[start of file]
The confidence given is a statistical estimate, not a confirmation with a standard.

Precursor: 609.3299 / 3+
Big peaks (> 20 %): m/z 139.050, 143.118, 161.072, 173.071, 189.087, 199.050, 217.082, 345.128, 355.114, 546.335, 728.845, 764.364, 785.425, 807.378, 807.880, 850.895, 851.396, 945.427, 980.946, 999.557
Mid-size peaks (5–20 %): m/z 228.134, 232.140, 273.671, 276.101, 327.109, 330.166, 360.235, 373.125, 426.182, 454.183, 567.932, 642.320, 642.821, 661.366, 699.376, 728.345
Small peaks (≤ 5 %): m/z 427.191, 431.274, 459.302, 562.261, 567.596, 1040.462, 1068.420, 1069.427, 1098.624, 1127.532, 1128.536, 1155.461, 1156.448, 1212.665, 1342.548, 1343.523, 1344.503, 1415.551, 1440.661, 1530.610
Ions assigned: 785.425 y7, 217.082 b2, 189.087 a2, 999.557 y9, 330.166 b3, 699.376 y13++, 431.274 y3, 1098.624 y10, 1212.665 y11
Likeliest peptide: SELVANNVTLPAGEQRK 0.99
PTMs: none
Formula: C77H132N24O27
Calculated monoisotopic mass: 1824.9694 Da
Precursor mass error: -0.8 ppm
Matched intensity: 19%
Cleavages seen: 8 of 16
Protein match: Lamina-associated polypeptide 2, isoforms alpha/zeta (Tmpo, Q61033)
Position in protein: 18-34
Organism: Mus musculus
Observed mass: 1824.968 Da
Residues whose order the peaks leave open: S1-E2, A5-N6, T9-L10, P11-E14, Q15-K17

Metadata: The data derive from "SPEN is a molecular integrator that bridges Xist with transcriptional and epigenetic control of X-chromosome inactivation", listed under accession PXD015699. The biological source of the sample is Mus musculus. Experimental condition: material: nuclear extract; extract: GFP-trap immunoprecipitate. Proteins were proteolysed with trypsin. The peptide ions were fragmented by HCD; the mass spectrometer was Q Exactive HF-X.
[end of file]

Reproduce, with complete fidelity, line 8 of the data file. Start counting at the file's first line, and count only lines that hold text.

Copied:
PTMs: none